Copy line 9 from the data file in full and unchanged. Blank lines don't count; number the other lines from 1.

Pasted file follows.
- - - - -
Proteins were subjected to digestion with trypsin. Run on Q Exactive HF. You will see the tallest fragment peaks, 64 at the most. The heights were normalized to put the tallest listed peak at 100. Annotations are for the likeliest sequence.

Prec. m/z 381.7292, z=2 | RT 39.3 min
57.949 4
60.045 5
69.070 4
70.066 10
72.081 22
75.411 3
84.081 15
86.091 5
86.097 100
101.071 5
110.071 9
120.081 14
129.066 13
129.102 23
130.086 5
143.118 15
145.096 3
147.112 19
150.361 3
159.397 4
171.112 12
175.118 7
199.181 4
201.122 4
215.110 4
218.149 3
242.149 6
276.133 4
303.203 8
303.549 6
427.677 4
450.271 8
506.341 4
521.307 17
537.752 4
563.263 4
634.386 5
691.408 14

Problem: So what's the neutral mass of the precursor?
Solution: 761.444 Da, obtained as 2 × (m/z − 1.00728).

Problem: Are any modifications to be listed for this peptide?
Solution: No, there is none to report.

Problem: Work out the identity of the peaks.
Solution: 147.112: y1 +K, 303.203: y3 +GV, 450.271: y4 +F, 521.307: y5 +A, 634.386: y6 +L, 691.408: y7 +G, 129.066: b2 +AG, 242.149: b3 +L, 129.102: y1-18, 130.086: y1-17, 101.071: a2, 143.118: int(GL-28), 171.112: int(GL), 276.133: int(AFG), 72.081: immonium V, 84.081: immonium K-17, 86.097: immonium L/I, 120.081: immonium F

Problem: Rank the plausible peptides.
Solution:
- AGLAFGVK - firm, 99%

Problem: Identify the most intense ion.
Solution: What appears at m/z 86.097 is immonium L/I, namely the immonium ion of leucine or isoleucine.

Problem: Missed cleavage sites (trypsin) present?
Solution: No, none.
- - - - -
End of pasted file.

84.081 15